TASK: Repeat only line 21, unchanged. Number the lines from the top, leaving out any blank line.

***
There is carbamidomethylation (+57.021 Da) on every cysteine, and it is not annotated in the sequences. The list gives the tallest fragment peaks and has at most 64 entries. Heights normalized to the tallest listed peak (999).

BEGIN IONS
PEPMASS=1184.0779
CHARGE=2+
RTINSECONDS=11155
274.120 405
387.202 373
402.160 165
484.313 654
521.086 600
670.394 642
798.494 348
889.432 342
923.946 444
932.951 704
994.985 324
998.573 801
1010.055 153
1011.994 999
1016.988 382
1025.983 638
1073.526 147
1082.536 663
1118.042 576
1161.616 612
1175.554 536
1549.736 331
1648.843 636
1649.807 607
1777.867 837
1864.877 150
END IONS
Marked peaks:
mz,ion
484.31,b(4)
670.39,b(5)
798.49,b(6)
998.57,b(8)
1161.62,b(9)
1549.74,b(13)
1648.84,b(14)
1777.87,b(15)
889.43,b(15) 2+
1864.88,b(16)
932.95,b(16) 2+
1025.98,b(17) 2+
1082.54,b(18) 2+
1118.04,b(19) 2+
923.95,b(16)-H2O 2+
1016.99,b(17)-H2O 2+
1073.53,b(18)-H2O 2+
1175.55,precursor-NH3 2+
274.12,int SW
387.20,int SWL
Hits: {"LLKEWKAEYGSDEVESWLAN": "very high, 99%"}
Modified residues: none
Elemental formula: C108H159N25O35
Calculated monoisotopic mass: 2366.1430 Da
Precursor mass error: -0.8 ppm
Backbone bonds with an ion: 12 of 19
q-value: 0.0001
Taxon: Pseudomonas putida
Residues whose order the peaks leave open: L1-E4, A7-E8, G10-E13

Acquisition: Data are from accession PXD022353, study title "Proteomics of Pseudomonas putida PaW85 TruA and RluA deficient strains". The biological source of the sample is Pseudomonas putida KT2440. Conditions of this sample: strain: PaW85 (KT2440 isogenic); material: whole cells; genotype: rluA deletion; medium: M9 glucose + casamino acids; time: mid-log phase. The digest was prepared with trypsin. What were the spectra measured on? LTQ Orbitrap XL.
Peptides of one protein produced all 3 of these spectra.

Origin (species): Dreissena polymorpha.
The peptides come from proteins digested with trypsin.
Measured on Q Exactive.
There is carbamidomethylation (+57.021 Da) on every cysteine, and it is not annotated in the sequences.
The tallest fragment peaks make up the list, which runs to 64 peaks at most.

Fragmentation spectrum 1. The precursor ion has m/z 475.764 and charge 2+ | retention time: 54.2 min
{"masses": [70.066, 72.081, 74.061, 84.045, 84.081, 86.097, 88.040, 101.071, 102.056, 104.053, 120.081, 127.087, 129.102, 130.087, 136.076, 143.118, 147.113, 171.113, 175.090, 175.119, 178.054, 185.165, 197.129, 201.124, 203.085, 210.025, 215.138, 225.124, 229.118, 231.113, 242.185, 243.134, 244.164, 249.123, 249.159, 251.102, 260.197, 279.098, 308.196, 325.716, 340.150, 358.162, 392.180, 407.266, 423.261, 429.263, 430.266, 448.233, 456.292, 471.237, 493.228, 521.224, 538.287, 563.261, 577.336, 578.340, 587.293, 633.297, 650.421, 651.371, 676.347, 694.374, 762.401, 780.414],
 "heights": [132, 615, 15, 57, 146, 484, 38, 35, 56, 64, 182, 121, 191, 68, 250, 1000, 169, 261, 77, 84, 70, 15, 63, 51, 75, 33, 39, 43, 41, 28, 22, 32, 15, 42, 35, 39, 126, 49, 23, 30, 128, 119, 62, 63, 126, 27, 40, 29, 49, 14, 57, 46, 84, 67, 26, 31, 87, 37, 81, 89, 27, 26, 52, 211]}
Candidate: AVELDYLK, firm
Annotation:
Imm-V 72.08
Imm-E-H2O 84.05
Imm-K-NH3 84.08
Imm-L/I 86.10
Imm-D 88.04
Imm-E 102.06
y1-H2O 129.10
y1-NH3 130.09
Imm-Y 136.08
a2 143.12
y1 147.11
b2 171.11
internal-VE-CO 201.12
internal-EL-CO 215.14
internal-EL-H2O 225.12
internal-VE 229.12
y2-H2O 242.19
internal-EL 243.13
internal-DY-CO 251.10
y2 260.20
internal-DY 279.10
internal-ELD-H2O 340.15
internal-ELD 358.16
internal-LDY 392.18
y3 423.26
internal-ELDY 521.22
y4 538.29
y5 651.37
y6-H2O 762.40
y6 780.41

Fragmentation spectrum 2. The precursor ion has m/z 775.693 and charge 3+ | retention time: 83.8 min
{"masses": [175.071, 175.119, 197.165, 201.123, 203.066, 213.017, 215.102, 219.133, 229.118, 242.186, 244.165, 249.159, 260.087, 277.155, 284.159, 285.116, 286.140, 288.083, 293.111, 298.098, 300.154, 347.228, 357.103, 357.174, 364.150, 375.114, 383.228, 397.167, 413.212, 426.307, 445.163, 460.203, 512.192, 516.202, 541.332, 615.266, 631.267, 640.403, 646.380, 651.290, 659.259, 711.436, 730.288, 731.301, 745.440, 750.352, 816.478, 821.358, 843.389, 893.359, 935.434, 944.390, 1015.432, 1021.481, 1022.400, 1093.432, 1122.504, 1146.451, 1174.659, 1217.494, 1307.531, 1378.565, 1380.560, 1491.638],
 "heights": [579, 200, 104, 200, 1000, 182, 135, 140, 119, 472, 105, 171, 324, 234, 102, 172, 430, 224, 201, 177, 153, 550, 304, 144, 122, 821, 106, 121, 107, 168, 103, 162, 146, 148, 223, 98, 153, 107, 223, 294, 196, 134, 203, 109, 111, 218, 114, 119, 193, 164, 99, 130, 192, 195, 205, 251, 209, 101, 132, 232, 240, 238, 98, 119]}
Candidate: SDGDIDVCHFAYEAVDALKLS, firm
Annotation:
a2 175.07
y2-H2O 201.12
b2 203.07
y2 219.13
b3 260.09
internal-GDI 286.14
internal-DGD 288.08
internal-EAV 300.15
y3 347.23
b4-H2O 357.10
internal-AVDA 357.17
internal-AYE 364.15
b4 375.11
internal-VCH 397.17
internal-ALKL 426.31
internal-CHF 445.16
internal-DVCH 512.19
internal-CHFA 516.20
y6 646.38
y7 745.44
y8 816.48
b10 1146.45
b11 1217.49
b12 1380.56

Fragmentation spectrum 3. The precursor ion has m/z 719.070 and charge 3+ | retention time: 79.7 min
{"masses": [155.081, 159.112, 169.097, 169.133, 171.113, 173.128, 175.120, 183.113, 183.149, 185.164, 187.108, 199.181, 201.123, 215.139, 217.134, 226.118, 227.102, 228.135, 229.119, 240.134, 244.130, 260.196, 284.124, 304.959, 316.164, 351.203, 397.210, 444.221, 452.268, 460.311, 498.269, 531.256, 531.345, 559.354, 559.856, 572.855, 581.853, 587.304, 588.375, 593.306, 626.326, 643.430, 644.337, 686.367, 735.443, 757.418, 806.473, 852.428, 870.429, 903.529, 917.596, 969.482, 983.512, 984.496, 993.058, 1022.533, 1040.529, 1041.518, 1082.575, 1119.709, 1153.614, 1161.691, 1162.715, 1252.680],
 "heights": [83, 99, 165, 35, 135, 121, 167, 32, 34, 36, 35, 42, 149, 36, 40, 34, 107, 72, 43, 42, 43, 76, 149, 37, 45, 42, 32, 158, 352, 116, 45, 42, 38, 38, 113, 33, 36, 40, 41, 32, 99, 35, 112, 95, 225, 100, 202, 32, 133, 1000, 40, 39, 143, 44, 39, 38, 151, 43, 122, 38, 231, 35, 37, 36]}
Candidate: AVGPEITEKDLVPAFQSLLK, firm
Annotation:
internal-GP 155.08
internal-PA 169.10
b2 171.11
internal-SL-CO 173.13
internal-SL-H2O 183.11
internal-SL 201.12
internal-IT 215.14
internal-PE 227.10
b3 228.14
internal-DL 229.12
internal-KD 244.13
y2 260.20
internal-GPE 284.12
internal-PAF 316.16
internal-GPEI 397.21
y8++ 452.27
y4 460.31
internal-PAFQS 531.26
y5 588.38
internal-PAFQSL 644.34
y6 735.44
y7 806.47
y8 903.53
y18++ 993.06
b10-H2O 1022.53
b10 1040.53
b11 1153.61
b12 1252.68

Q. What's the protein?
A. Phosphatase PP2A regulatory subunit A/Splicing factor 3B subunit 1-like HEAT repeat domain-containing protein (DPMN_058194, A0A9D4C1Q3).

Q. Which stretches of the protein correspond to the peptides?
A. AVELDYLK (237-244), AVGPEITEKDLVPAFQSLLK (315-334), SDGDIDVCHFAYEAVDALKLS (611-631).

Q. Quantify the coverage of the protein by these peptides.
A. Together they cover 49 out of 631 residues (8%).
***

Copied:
1025.983 638